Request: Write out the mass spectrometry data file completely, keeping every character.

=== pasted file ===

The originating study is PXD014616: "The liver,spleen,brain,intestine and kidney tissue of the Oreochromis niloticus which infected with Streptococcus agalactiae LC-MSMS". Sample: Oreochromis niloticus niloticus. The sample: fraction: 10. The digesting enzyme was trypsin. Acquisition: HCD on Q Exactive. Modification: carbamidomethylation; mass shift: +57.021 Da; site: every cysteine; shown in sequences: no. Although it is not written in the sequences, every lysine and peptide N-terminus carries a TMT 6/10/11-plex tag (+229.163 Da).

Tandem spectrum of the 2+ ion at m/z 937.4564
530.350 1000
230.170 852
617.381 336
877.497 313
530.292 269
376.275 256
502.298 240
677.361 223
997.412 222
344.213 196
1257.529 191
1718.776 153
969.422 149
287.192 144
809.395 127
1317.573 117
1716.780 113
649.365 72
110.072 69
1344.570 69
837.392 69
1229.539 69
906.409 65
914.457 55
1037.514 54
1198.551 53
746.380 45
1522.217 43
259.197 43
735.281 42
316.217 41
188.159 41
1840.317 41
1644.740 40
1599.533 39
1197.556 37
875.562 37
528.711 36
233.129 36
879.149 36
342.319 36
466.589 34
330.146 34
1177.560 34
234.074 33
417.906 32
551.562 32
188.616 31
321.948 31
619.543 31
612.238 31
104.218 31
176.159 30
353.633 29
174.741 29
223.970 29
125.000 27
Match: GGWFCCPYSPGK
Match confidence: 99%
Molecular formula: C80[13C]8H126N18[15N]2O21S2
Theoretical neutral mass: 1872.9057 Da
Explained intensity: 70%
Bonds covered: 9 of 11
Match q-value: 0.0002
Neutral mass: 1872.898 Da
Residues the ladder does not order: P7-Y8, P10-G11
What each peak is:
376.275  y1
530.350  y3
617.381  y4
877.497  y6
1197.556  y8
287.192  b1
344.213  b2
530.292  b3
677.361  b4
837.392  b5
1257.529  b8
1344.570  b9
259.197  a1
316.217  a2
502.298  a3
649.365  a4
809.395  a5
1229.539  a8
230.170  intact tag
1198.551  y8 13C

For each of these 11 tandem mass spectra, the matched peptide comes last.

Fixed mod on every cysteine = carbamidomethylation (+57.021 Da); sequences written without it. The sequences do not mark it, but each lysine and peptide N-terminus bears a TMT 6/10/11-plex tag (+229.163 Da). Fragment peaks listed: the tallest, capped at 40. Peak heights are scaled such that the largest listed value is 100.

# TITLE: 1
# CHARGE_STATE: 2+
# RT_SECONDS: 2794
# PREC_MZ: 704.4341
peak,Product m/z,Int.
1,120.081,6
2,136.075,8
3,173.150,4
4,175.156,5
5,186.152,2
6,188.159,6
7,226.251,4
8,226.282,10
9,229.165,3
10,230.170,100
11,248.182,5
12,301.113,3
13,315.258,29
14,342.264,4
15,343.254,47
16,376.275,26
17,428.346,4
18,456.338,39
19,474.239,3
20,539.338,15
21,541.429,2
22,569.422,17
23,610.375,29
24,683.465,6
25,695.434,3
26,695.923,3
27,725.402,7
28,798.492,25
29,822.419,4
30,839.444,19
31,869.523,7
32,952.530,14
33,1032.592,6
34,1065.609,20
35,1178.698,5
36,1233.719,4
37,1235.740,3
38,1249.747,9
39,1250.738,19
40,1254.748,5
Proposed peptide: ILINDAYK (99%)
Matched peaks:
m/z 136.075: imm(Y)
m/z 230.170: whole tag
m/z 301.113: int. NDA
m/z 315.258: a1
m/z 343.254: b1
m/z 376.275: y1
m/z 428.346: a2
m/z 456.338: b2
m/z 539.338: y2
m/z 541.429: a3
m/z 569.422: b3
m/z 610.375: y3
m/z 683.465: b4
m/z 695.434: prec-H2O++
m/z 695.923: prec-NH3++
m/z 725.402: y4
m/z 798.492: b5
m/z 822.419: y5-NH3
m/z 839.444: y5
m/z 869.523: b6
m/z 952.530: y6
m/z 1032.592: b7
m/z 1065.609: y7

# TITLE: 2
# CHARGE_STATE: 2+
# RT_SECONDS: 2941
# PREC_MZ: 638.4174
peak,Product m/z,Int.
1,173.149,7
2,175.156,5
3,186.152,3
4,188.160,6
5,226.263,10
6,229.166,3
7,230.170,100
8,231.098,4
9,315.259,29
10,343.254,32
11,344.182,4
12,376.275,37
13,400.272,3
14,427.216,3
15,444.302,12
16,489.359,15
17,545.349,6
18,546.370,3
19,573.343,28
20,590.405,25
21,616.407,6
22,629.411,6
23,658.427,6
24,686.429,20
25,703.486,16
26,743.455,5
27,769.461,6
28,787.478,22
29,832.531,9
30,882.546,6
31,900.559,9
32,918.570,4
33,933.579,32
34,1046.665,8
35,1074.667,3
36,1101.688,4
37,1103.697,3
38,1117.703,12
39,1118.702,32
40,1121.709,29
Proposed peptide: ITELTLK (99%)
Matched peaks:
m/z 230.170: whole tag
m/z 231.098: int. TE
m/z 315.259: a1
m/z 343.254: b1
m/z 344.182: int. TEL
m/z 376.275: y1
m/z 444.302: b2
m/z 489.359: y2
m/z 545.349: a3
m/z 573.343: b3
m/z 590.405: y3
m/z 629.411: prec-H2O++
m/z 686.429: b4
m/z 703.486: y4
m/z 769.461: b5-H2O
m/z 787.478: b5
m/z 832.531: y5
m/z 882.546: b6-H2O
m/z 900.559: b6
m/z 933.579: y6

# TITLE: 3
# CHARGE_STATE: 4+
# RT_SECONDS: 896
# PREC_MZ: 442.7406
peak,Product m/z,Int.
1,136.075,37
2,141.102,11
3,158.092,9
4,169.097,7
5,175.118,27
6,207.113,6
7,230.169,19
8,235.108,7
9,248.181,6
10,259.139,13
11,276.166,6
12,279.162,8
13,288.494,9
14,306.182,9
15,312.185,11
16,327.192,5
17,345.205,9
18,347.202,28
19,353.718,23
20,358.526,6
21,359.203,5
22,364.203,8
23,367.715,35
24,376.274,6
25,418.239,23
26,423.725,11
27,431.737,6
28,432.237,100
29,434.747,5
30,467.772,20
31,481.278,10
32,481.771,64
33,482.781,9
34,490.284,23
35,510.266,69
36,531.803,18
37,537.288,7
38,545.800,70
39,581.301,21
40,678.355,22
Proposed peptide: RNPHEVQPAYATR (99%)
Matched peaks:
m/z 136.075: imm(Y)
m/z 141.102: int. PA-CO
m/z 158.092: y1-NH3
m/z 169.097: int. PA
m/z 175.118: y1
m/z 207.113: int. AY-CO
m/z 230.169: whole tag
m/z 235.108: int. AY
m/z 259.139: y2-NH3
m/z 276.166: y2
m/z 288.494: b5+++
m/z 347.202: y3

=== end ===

The originating study is PXD014616: "The liver,spleen,brain,intestine and kidney tissue of the Oreochromis niloticus which infected with Streptococcus agalactiae LC-MSMS". Sample: Oreochromis niloticus niloticus. The sample: fraction: 10. The digesting enzyme was trypsin. Acquisition: HCD on Q Exactive. Modification: carbamidomethylation; mass shift: +57.021 Da; site: every cysteine; shown in sequences: no. Although it is not written in the sequences, every lysine and peptide N-terminus carries a TMT 6/10/11-plex tag (+229.163 Da).

Tandem spectrum of the 2+ ion at m/z 937.4564
530.350 1000
230.170 852
617.381 336
877.497 313
530.292 269
376.275 256
502.298 240
677.361 223
997.412 222
344.213 196
1257.529 191
1718.776 153
969.422 149
287.192 144
809.395 127
1317.573 117
1716.780 113
649.365 72
110.072 69
1344.570 69
837.392 69
1229.539 69
906.409 65
914.457 55
1037.514 54
1198.551 53
746.380 45
1522.217 43
259.197 43
735.281 42
316.217 41
188.159 41
1840.317 41
1644.740 40
1599.533 39
1197.556 37
875.562 37
528.711 36
233.129 36
879.149 36
342.319 36
466.589 34
330.146 34
1177.560 34
234.074 33
417.906 32
551.562 32
188.616 31
321.948 31
619.543 31
612.238 31
104.218 31
176.159 30
353.633 29
174.741 29
223.970 29
125.000 27
Match: GGWFCCPYSPGK
Match confidence: 99%
Molecular formula: C80[13C]8H126N18[15N]2O21S2
Theoretical neutral mass: 1872.9057 Da
Explained intensity: 70%
Bonds covered: 9 of 11
Match q-value: 0.0002
Neutral mass: 1872.898 Da
Residues the ladder does not order: P7-Y8, P10-G11
What each peak is:
376.275  y1
530.350  y3
617.381  y4
877.497  y6
1197.556  y8
287.192  b1
344.213  b2
530.292  b3
677.361  b4
837.392  b5
1257.529  b8
1344.570  b9
259.197  a1
316.217  a2
502.298  a3
649.365  a4
809.395  a5
1229.539  a8
230.170  intact tag
1198.551  y8 13C

For each of these 11 tandem mass spectra, the matched peptide comes last.

Fixed mod on every cysteine = carbamidomethylation (+57.021 Da); sequences written without it. The sequences do not mark it, but each lysine and peptide N-terminus bears a TMT 6/10/11-plex tag (+229.163 Da). Fragment peaks listed: the tallest, capped at 40. Peak heights are scaled such that the largest listed value is 100.

# TITLE: 1
# CHARGE_STATE: 2+
# RT_SECONDS: 2794
# PREC_MZ: 704.4341
peak,Product m/z,Int.
1,120.081,6
2,136.075,8
3,173.150,4
4,175.156,5
5,186.152,2
6,188.159,6
7,226.251,4
8,226.282,10
9,229.165,3
10,230.170,100
11,248.182,5
12,301.113,3
13,315.258,29
14,342.264,4
15,343.254,47
16,376.275,26
17,428.346,4
18,456.338,39
19,474.239,3
20,539.338,15
21,541.429,2
22,569.422,17
23,610.375,29
24,683.465,6
25,695.434,3
26,695.923,3
27,725.402,7
28,798.492,25
29,822.419,4
30,839.444,19
31,869.523,7
32,952.530,14
33,1032.592,6
34,1065.609,20
35,1178.698,5
36,1233.719,4
37,1235.740,3
38,1249.747,9
39,1250.738,19
40,1254.748,5
Proposed peptide: ILINDAYK (99%)
Matched peaks:
m/z 136.075: imm(Y)
m/z 230.170: whole tag
m/z 301.113: int. NDA
m/z 315.258: a1
m/z 343.254: b1
m/z 376.275: y1
m/z 428.346: a2
m/z 456.338: b2
m/z 539.338: y2
m/z 541.429: a3
m/z 569.422: b3
m/z 610.375: y3
m/z 683.465: b4
m/z 695.434: prec-H2O++
m/z 695.923: prec-NH3++
m/z 725.402: y4
m/z 798.492: b5
m/z 822.419: y5-NH3
m/z 839.444: y5
m/z 869.523: b6
m/z 952.530: y6
m/z 1032.592: b7
m/z 1065.609: y7

# TITLE: 2
# CHARGE_STATE: 2+
# RT_SECONDS: 2941
# PREC_MZ: 638.4174
peak,Product m/z,Int.
1,173.149,7
2,175.156,5
3,186.152,3
4,188.160,6
5,226.263,10
6,229.166,3
7,230.170,100
8,231.098,4
9,315.259,29
10,343.254,32
11,344.182,4
12,376.275,37
13,400.272,3
14,427.216,3
15,444.302,12
16,489.359,15
17,545.349,6
18,546.370,3
19,573.343,28
20,590.405,25
21,616.407,6
22,629.411,6
23,658.427,6
24,686.429,20
25,703.486,16
26,743.455,5
27,769.461,6
28,787.478,22
29,832.531,9
30,882.546,6
31,900.559,9
32,918.570,4
33,933.579,32
34,1046.665,8
35,1074.667,3
36,1101.688,4
37,1103.697,3
38,1117.703,12
39,1118.702,32
40,1121.709,29
Proposed peptide: ITELTLK (99%)
Matched peaks:
m/z 230.170: whole tag
m/z 231.098: int. TE
m/z 315.259: a1
m/z 343.254: b1
m/z 344.182: int. TEL
m/z 376.275: y1
m/z 444.302: b2
m/z 489.359: y2
m/z 545.349: a3
m/z 573.343: b3
m/z 590.405: y3
m/z 629.411: prec-H2O++
m/z 686.429: b4
m/z 703.486: y4
m/z 769.461: b5-H2O
m/z 787.478: b5
m/z 832.531: y5
m/z 882.546: b6-H2O
m/z 900.559: b6
m/z 933.579: y6

# TITLE: 3
# CHARGE_STATE: 4+
# RT_SECONDS: 896
# PREC_MZ: 442.7406
peak,Product m/z,Int.
1,136.075,37
2,141.102,11
3,158.092,9
4,169.097,7
5,175.118,27
6,207.113,6
7,230.169,19
8,235.108,7
9,248.181,6
10,259.139,13
11,276.166,6
12,279.162,8
13,288.494,9
14,306.182,9
15,312.185,11
16,327.192,5
17,345.205,9
18,347.202,28
19,353.718,23
20,358.526,6
21,359.203,5
22,364.203,8
23,367.715,35
24,376.274,6
25,418.239,23
26,423.725,11
27,431.737,6
28,432.237,100
29,434.747,5
30,467.772,20
31,481.278,10
32,481.771,64
33,482.781,9
34,490.284,23
35,510.266,69
36,531.803,18
37,537.288,7
38,545.800,70
39,581.301,21
40,678.355,22
Proposed peptide: RNPHEVQPAYATR (99%)
Matched peaks:
m/z 136.075: imm(Y)
m/z 141.102: int. PA-CO
m/z 158.092: y1-NH3
m/z 169.097: int. PA
m/z 175.118: y1
m/z 207.113: int. AY-CO
m/z 230.169: whole tag
m/z 235.108: int. AY
m/z 259.139: y2-NH3
m/z 276.166: y2
m/z 288.494: b5+++
m/z 347.202: y3